As my family and I drove to Disney World, we stopped for the night in Beaufort South Carolina where my wife’s relative lives in an antebellum home overlooking the waterfront. Its architect owner meticulously cares for the home, but the home is old. Repairs are always needed and nothing is ever “just right,” I'm sure. I fell in love with the place when I first saw it, and as I sat with my coffee on the column-framed front porch, I wanted to stay rather than travel to Disney.
The first time I went to Disney, I was taken by how perfect everything was. The streets were litter-free, architecture perfect, and flowers exceptional. Returning years later, I realized that the entire world was a creation of appearance, much like a Hollywood set. Things that looked like wood were plastic. Windows that looked so inviting from the street were hiding an empty shell. Even one of the trees was make believe!
Looking at the faces of the children seeing Disney for the first time, I could see that the kingdom was still magic, but, for me, the magic is gone. Now I find myself entranced by the real. Whether an old house, or weathered friend, I am drawn to those who cannot only tell a story but have lived through one as well.
Give me a place with a filled, dusty attic full of memories, rather than a neatly designed storage space with track lighting and designed storage compartments. Give me a man with a wrinkled shirt, unkempt hair, and genuine smile on his face, rather than the stuffed blue blazer, white shirt, red tie and hair cut every Saturday without fail. Give me a skinned knee at the dinner table, rather than a pristine, shiny one.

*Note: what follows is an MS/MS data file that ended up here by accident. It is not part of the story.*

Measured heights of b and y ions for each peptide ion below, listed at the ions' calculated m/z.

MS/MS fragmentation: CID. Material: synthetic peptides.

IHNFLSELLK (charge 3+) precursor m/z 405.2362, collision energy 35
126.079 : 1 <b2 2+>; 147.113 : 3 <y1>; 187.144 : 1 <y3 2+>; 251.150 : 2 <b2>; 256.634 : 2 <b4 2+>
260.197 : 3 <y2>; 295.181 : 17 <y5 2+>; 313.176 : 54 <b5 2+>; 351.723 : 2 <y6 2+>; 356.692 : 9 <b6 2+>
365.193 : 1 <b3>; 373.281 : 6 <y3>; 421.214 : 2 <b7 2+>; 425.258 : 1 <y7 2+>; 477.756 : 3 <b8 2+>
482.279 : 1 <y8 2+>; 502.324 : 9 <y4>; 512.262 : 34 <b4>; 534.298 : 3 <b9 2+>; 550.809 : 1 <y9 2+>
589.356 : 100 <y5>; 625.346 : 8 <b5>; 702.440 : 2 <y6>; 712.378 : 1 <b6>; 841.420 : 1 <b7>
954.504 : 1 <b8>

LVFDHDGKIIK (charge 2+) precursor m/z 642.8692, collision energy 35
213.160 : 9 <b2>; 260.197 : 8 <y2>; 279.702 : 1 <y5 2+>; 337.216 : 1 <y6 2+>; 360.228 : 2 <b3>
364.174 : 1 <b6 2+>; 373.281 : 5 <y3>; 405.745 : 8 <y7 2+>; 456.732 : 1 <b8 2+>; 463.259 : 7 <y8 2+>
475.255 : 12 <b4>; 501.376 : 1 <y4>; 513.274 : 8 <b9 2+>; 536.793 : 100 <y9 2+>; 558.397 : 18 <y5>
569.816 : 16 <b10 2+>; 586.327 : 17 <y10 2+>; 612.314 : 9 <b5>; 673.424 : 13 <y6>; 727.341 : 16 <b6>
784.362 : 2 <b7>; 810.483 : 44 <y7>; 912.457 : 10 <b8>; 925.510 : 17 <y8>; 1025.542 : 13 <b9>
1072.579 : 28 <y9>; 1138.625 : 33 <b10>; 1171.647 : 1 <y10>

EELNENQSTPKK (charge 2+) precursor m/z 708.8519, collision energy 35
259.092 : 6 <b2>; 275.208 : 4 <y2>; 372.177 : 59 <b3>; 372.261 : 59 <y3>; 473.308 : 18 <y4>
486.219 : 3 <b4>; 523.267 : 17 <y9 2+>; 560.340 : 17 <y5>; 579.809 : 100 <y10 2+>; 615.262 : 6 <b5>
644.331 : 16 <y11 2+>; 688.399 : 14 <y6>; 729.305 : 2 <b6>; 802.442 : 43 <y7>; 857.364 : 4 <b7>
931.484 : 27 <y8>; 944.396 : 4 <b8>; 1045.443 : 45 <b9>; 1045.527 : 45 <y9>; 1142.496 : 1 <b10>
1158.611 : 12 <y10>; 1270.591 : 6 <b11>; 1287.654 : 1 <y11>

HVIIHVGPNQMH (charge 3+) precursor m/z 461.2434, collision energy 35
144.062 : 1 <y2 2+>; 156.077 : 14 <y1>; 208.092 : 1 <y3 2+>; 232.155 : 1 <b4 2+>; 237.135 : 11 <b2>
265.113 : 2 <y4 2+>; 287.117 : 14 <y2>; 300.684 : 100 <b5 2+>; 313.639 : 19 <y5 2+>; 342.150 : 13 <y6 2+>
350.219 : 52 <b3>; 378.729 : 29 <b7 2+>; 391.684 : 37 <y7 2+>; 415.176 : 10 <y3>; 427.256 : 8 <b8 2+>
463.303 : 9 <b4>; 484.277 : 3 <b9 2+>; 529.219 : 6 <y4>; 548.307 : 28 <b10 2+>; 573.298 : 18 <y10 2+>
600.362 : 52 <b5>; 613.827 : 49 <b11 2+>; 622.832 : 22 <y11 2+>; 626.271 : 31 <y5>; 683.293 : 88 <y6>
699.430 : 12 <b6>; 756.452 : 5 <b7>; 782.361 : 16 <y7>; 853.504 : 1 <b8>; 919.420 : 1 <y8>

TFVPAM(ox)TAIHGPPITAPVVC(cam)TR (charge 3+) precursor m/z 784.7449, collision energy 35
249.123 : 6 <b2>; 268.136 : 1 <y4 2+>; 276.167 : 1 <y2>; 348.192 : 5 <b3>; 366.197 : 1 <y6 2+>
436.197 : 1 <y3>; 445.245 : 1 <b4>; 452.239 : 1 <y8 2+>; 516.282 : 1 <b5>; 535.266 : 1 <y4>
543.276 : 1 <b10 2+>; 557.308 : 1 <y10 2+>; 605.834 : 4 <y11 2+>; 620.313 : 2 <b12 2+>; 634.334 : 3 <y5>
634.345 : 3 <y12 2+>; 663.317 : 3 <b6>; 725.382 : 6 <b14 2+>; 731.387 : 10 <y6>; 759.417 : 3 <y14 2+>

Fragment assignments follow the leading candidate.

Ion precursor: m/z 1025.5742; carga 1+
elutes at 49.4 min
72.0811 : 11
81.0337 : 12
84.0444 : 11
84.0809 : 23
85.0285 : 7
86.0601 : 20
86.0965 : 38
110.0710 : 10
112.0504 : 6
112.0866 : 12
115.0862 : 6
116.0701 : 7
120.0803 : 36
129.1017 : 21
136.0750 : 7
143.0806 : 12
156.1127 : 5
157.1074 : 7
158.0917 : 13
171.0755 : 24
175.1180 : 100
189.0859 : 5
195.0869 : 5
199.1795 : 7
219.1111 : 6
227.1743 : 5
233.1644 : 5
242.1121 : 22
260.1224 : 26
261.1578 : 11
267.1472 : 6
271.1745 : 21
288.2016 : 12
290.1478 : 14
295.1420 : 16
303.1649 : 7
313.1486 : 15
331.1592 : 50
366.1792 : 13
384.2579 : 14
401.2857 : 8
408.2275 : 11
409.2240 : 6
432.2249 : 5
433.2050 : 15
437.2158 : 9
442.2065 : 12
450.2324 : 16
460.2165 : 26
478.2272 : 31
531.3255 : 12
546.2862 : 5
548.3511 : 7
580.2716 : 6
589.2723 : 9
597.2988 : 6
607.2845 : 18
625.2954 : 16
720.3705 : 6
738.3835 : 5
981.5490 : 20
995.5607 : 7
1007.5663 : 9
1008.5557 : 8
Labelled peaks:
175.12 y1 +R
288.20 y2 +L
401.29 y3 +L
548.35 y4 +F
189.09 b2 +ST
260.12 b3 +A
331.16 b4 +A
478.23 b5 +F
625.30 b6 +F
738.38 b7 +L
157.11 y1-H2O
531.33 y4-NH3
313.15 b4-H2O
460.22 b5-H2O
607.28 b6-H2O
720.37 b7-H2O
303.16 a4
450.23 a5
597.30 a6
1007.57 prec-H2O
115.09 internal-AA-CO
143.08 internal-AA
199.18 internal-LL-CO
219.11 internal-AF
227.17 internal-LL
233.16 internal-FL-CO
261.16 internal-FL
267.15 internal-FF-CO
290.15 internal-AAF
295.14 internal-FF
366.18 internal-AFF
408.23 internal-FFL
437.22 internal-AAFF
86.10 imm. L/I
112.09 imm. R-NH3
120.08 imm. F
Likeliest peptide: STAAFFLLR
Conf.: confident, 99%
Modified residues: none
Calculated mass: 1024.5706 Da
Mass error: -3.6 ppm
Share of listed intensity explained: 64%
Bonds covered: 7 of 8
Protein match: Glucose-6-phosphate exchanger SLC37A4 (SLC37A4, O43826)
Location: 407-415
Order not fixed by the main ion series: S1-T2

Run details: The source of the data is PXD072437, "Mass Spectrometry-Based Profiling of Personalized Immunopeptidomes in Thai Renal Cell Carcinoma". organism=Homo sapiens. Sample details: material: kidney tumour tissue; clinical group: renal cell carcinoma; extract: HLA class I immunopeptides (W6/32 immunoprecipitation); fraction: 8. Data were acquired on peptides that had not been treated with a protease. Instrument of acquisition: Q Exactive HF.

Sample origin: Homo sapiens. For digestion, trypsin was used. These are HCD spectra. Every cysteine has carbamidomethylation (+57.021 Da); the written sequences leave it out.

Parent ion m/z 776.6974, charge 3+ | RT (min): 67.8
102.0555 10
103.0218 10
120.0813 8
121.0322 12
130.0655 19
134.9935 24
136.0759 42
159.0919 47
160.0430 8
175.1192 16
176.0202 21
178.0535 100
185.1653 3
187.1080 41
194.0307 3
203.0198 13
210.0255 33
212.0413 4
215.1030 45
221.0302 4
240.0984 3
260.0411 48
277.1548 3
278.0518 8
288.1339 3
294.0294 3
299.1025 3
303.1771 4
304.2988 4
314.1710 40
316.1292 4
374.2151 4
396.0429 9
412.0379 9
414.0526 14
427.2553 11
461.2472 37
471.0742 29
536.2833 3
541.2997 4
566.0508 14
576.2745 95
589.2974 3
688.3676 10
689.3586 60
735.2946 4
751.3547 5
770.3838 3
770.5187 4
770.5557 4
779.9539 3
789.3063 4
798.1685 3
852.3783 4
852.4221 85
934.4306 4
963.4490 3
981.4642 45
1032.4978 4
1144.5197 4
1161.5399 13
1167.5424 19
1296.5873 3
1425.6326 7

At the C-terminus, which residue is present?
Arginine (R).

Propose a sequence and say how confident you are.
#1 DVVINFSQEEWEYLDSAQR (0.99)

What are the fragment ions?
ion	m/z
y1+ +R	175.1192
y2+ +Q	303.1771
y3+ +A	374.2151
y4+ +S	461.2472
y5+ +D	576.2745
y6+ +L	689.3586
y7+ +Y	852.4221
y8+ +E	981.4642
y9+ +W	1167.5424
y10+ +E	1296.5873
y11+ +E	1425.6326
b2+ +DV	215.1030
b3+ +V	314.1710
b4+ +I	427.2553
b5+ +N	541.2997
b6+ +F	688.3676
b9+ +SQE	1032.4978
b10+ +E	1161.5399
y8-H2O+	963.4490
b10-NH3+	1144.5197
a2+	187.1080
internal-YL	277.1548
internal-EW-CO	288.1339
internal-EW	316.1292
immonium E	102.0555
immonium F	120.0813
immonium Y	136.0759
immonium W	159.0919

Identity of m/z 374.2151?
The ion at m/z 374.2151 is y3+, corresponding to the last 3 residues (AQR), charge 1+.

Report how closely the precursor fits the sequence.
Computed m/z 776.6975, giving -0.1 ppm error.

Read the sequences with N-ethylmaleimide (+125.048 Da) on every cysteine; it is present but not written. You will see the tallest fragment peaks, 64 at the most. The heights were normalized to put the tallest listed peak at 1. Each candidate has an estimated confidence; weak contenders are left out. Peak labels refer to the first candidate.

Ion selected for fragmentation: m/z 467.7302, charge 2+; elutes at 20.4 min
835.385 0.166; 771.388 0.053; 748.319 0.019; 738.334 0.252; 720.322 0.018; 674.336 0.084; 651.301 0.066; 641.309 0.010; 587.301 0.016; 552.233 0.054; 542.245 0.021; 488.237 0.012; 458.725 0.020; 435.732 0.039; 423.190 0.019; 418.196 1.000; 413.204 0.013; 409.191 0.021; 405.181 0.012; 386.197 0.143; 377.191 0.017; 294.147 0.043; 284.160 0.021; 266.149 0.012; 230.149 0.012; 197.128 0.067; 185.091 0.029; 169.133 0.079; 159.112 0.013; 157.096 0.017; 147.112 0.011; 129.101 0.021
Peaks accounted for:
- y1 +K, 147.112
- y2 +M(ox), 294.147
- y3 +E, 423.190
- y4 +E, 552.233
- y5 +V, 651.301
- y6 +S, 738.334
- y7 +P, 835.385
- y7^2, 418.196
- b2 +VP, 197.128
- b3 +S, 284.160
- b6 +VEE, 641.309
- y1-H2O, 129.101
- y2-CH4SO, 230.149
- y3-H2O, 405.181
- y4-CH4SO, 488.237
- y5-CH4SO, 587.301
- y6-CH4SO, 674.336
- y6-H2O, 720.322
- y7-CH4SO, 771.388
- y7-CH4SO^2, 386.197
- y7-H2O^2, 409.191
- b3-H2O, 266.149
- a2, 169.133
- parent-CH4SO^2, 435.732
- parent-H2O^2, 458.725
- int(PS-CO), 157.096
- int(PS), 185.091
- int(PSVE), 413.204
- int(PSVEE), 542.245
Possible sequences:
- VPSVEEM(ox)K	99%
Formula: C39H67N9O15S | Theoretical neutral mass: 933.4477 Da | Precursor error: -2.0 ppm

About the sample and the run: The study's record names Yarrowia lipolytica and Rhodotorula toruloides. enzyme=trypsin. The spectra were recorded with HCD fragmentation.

In the Library of the Greensboro School of Creativity is a ragged, old coffee table that once served as a butcher’s table in England. It has cuts and scrapes on its surface and is falling apart in places, but it's as strong and heavy as any I've seen. One can stand on it without fear, put his or her feet up on it without care. Yes, we could have gone to an outlet and found a new table that smelled like the box in which it arrived, but that isn’t what our community is about. This place is about having cuts and scrapes, just as it is about strength and comfort. We are a rugged imperfect community, not a neat and tidy fabrication.
May we, as individuals, be the same.